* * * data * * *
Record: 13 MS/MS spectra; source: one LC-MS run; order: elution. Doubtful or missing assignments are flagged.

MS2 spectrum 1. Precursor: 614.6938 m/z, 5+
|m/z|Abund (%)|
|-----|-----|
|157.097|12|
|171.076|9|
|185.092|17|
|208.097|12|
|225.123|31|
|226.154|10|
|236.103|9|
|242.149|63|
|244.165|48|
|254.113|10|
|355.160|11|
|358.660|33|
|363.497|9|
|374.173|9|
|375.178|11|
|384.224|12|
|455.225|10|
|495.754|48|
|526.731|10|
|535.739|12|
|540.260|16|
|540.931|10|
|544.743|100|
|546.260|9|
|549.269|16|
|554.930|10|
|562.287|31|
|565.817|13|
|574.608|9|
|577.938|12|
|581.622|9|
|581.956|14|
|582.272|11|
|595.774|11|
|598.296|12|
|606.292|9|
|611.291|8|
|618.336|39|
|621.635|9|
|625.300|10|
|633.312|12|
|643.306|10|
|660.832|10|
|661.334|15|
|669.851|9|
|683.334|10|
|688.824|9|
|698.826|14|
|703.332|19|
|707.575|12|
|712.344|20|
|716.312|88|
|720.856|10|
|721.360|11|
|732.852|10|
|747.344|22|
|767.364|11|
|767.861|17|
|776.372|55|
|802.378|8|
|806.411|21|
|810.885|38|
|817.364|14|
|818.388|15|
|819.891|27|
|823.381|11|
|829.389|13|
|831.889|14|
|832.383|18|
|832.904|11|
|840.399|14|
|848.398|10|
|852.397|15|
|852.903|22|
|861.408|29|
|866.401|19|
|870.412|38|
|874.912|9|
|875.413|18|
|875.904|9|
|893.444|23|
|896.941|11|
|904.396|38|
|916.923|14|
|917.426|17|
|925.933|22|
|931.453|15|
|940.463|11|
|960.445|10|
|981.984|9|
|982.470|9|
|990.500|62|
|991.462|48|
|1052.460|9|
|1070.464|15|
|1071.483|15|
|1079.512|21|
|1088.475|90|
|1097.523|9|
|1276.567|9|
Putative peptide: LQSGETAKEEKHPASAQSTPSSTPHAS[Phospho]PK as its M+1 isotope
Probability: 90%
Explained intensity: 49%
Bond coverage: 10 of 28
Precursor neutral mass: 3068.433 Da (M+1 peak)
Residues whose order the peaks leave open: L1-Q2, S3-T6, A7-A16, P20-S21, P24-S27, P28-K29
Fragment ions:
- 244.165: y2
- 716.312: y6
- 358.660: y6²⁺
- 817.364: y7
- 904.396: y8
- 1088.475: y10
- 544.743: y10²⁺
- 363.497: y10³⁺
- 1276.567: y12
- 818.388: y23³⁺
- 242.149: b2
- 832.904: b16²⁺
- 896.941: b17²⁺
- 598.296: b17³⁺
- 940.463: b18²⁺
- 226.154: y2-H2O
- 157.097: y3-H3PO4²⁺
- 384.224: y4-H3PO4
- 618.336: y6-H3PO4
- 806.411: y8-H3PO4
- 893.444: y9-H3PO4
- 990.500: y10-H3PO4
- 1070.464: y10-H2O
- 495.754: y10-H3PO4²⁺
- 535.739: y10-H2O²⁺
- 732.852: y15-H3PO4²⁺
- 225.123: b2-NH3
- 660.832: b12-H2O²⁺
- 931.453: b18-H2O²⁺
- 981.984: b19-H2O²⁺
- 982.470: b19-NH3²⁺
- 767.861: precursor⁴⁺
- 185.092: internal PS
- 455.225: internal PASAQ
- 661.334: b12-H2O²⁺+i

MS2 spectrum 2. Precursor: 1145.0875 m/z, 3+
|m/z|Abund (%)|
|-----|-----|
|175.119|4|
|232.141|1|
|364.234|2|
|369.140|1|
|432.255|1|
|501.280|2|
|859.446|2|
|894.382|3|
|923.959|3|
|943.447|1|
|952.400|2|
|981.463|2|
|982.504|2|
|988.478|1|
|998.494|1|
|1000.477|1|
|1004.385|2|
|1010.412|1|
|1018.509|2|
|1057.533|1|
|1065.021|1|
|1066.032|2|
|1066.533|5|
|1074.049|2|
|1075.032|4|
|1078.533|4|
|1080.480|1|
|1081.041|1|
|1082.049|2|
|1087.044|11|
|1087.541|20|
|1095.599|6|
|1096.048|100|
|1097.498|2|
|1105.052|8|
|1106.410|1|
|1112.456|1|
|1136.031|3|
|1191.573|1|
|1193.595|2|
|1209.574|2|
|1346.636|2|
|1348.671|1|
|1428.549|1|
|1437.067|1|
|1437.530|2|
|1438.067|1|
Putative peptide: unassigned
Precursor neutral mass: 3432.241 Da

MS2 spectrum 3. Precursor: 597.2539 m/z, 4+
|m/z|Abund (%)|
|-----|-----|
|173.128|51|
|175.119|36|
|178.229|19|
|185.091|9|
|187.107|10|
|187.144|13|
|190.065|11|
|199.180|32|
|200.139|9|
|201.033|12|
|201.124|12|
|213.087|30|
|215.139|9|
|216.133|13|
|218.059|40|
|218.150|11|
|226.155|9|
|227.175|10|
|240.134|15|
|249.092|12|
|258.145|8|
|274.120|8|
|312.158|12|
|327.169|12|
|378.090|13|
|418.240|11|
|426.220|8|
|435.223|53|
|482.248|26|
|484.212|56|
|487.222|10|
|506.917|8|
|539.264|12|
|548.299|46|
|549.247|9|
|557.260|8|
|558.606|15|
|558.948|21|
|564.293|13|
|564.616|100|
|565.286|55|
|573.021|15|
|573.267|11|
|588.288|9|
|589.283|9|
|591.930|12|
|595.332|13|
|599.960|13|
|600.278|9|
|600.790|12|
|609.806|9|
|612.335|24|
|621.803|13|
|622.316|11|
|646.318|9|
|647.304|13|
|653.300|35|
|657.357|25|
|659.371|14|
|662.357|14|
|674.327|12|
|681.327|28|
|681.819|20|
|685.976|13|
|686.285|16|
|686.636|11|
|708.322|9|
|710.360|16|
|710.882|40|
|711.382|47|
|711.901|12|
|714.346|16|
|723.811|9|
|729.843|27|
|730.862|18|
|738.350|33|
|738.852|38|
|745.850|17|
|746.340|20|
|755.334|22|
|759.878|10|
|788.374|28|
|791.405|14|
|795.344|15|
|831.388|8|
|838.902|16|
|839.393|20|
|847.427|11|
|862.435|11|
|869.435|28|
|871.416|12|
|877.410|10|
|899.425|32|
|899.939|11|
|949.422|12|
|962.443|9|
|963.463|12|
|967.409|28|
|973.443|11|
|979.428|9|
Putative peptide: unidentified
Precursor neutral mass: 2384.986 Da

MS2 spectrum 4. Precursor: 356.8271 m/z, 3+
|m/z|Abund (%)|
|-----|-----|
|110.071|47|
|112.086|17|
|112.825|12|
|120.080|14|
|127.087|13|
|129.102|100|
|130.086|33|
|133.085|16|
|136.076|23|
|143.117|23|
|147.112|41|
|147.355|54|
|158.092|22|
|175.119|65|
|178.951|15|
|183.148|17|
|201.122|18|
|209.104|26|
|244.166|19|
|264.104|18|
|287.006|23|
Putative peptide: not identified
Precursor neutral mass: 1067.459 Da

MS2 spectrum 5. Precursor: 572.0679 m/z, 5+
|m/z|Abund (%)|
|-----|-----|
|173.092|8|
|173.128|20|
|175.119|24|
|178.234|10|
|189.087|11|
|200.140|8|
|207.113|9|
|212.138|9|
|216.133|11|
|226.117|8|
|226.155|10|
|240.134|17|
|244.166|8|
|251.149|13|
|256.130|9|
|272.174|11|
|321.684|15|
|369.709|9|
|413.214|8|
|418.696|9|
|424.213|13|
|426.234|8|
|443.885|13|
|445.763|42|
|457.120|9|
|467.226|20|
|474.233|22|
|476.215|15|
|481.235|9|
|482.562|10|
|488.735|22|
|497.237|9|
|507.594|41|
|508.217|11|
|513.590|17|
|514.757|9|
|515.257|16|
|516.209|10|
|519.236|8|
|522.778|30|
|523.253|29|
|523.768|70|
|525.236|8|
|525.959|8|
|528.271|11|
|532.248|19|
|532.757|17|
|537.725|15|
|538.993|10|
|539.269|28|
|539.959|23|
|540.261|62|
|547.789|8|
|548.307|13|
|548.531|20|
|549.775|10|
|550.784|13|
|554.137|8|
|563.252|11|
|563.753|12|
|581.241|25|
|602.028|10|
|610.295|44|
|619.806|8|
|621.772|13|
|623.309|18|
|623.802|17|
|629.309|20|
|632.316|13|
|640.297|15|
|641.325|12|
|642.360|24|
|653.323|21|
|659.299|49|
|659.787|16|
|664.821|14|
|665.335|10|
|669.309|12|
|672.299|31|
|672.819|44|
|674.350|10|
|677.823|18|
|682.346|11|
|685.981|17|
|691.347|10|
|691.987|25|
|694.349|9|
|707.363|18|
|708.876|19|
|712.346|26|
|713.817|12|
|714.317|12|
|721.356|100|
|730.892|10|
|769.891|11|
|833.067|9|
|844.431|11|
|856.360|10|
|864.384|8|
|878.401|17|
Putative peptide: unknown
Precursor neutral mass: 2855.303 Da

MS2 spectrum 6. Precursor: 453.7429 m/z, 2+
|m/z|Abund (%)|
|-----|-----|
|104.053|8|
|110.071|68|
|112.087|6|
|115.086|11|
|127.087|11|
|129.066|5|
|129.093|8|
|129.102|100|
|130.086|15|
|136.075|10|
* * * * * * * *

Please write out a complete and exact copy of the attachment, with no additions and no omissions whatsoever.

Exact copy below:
Record: 13 MS/MS spectra; source: one LC-MS run; order: elution. Doubtful or missing assignments are flagged.

MS2 spectrum 1. Precursor: 614.6938 m/z, 5+
|m/z|Abund (%)|
|-----|-----|
|157.097|12|
|171.076|9|
|185.092|17|
|208.097|12|
|225.123|31|
|226.154|10|
|236.103|9|
|242.149|63|
|244.165|48|
|254.113|10|
|355.160|11|
|358.660|33|
|363.497|9|
|374.173|9|
|375.178|11|
|384.224|12|
|455.225|10|
|495.754|48|
|526.731|10|
|535.739|12|
|540.260|16|
|540.931|10|
|544.743|100|
|546.260|9|
|549.269|16|
|554.930|10|
|562.287|31|
|565.817|13|
|574.608|9|
|577.938|12|
|581.622|9|
|581.956|14|
|582.272|11|
|595.774|11|
|598.296|12|
|606.292|9|
|611.291|8|
|618.336|39|
|621.635|9|
|625.300|10|
|633.312|12|
|643.306|10|
|660.832|10|
|661.334|15|
|669.851|9|
|683.334|10|
|688.824|9|
|698.826|14|
|703.332|19|
|707.575|12|
|712.344|20|
|716.312|88|
|720.856|10|
|721.360|11|
|732.852|10|
|747.344|22|
|767.364|11|
|767.861|17|
|776.372|55|
|802.378|8|
|806.411|21|
|810.885|38|
|817.364|14|
|818.388|15|
|819.891|27|
|823.381|11|
|829.389|13|
|831.889|14|
|832.383|18|
|832.904|11|
|840.399|14|
|848.398|10|
|852.397|15|
|852.903|22|
|861.408|29|
|866.401|19|
|870.412|38|
|874.912|9|
|875.413|18|
|875.904|9|
|893.444|23|
|896.941|11|
|904.396|38|
|916.923|14|
|917.426|17|
|925.933|22|
|931.453|15|
|940.463|11|
|960.445|10|
|981.984|9|
|982.470|9|
|990.500|62|
|991.462|48|
|1052.460|9|
|1070.464|15|
|1071.483|15|
|1079.512|21|
|1088.475|90|
|1097.523|9|
|1276.567|9|
Putative peptide: LQSGETAKEEKHPASAQSTPSSTPHAS[Phospho]PK as its M+1 isotope
Probability: 90%
Explained intensity: 49%
Bond coverage: 10 of 28
Precursor neutral mass: 3068.433 Da (M+1 peak)
Residues whose order the peaks leave open: L1-Q2, S3-T6, A7-A16, P20-S21, P24-S27, P28-K29
Fragment ions:
- 244.165: y2
- 716.312: y6
- 358.660: y6²⁺
- 817.364: y7
- 904.396: y8
- 1088.475: y10
- 544.743: y10²⁺
- 363.497: y10³⁺
- 1276.567: y12
- 818.388: y23³⁺
- 242.149: b2
- 832.904: b16²⁺
- 896.941: b17²⁺
- 598.296: b17³⁺
- 940.463: b18²⁺
- 226.154: y2-H2O
- 157.097: y3-H3PO4²⁺
- 384.224: y4-H3PO4
- 618.336: y6-H3PO4
- 806.411: y8-H3PO4
- 893.444: y9-H3PO4
- 990.500: y10-H3PO4
- 1070.464: y10-H2O
- 495.754: y10-H3PO4²⁺
- 535.739: y10-H2O²⁺
- 732.852: y15-H3PO4²⁺
- 225.123: b2-NH3
- 660.832: b12-H2O²⁺
- 931.453: b18-H2O²⁺
- 981.984: b19-H2O²⁺
- 982.470: b19-NH3²⁺
- 767.861: precursor⁴⁺
- 185.092: internal PS
- 455.225: internal PASAQ
- 661.334: b12-H2O²⁺+i

MS2 spectrum 2. Precursor: 1145.0875 m/z, 3+
|m/z|Abund (%)|
|-----|-----|
|175.119|4|
|232.141|1|
|364.234|2|
|369.140|1|
|432.255|1|
|501.280|2|
|859.446|2|
|894.382|3|
|923.959|3|
|943.447|1|
|952.400|2|
|981.463|2|
|982.504|2|
|988.478|1|
|998.494|1|
|1000.477|1|
|1004.385|2|
|1010.412|1|
|1018.509|2|
|1057.533|1|
|1065.021|1|
|1066.032|2|
|1066.533|5|
|1074.049|2|
|1075.032|4|
|1078.533|4|
|1080.480|1|
|1081.041|1|
|1082.049|2|
|1087.044|11|
|1087.541|20|
|1095.599|6|
|1096.048|100|
|1097.498|2|
|1105.052|8|
|1106.410|1|
|1112.456|1|
|1136.031|3|
|1191.573|1|
|1193.595|2|
|1209.574|2|
|1346.636|2|
|1348.671|1|
|1428.549|1|
|1437.067|1|
|1437.530|2|
|1438.067|1|
Putative peptide: unassigned
Precursor neutral mass: 3432.241 Da

MS2 spectrum 3. Precursor: 597.2539 m/z, 4+
|m/z|Abund (%)|
|-----|-----|
|173.128|51|
|175.119|36|
|178.229|19|
|185.091|9|
|187.107|10|
|187.144|13|
|190.065|11|
|199.180|32|
|200.139|9|
|201.033|12|
|201.124|12|
|213.087|30|
|215.139|9|
|216.133|13|
|218.059|40|
|218.150|11|
|226.155|9|
|227.175|10|
|240.134|15|
|249.092|12|
|258.145|8|
|274.120|8|
|312.158|12|
|327.169|12|
|378.090|13|
|418.240|11|
|426.220|8|
|435.223|53|
|482.248|26|
|484.212|56|
|487.222|10|
|506.917|8|
|539.264|12|
|548.299|46|
|549.247|9|
|557.260|8|
|558.606|15|
|558.948|21|
|564.293|13|
|564.616|100|
|565.286|55|
|573.021|15|
|573.267|11|
|588.288|9|
|589.283|9|
|591.930|12|
|595.332|13|
|599.960|13|
|600.278|9|
|600.790|12|
|609.806|9|
|612.335|24|
|621.803|13|
|622.316|11|
|646.318|9|
|647.304|13|
|653.300|35|
|657.357|25|
|659.371|14|
|662.357|14|
|674.327|12|
|681.327|28|
|681.819|20|
|685.976|13|
|686.285|16|
|686.636|11|
|708.322|9|
|710.360|16|
|710.882|40|
|711.382|47|
|711.901|12|
|714.346|16|
|723.811|9|
|729.843|27|
|730.862|18|
|738.350|33|
|738.852|38|
|745.850|17|
|746.340|20|
|755.334|22|
|759.878|10|
|788.374|28|
|791.405|14|
|795.344|15|
|831.388|8|
|838.902|16|
|839.393|20|
|847.427|11|
|862.435|11|
|869.435|28|
|871.416|12|
|877.410|10|
|899.425|32|
|899.939|11|
|949.422|12|
|962.443|9|
|963.463|12|
|967.409|28|
|973.443|11|
|979.428|9|
Putative peptide: unidentified
Precursor neutral mass: 2384.986 Da

MS2 spectrum 4. Precursor: 356.8271 m/z, 3+
|m/z|Abund (%)|
|-----|-----|
|110.071|47|
|112.086|17|
|112.825|12|
|120.080|14|
|127.087|13|
|129.102|100|
|130.086|33|
|133.085|16|
|136.076|23|
|143.117|23|
|147.112|41|
|147.355|54|
|158.092|22|
|175.119|65|
|178.951|15|
|183.148|17|
|201.122|18|
|209.104|26|
|244.166|19|
|264.104|18|
|287.006|23|
Putative peptide: not identified
Precursor neutral mass: 1067.459 Da

MS2 spectrum 5. Precursor: 572.0679 m/z, 5+
|m/z|Abund (%)|
|-----|-----|
|173.092|8|
|173.128|20|
|175.119|24|
|178.234|10|
|189.087|11|
|200.140|8|
|207.113|9|
|212.138|9|
|216.133|11|
|226.117|8|
|226.155|10|
|240.134|17|
|244.166|8|
|251.149|13|
|256.130|9|
|272.174|11|
|321.684|15|
|369.709|9|
|413.214|8|
|418.696|9|
|424.213|13|
|426.234|8|
|443.885|13|
|445.763|42|
|457.120|9|
|467.226|20|
|474.233|22|
|476.215|15|
|481.235|9|
|482.562|10|
|488.735|22|
|497.237|9|
|507.594|41|
|508.217|11|
|513.590|17|
|514.757|9|
|515.257|16|
|516.209|10|
|519.236|8|
|522.778|30|
|523.253|29|
|523.768|70|
|525.236|8|
|525.959|8|
|528.271|11|
|532.248|19|
|532.757|17|
|537.725|15|
|538.993|10|
|539.269|28|
|539.959|23|
|540.261|62|
|547.789|8|
|548.307|13|
|548.531|20|
|549.775|10|
|550.784|13|
|554.137|8|
|563.252|11|
|563.753|12|
|581.241|25|
|602.028|10|
|610.295|44|
|619.806|8|
|621.772|13|
|623.309|18|
|623.802|17|
|629.309|20|
|632.316|13|
|640.297|15|
|641.325|12|
|642.360|24|
|653.323|21|
|659.299|49|
|659.787|16|
|664.821|14|
|665.335|10|
|669.309|12|
|672.299|31|
|672.819|44|
|674.350|10|
|677.823|18|
|682.346|11|
|685.981|17|
|691.347|10|
|691.987|25|
|694.349|9|
|707.363|18|
|708.876|19|
|712.346|26|
|713.817|12|
|714.317|12|
|721.356|100|
|730.892|10|
|769.891|11|
|833.067|9|
|844.431|11|
|856.360|10|
|864.384|8|
|878.401|17|
Putative peptide: unknown
Precursor neutral mass: 2855.303 Da

MS2 spectrum 6. Precursor: 453.7429 m/z, 2+
|m/z|Abund (%)|
|-----|-----|
|104.053|8|
|110.071|68|
|112.087|6|
|115.086|11|
|127.087|11|
|129.066|5|
|129.093|8|
|129.102|100|
|130.086|15|
|136.075|10|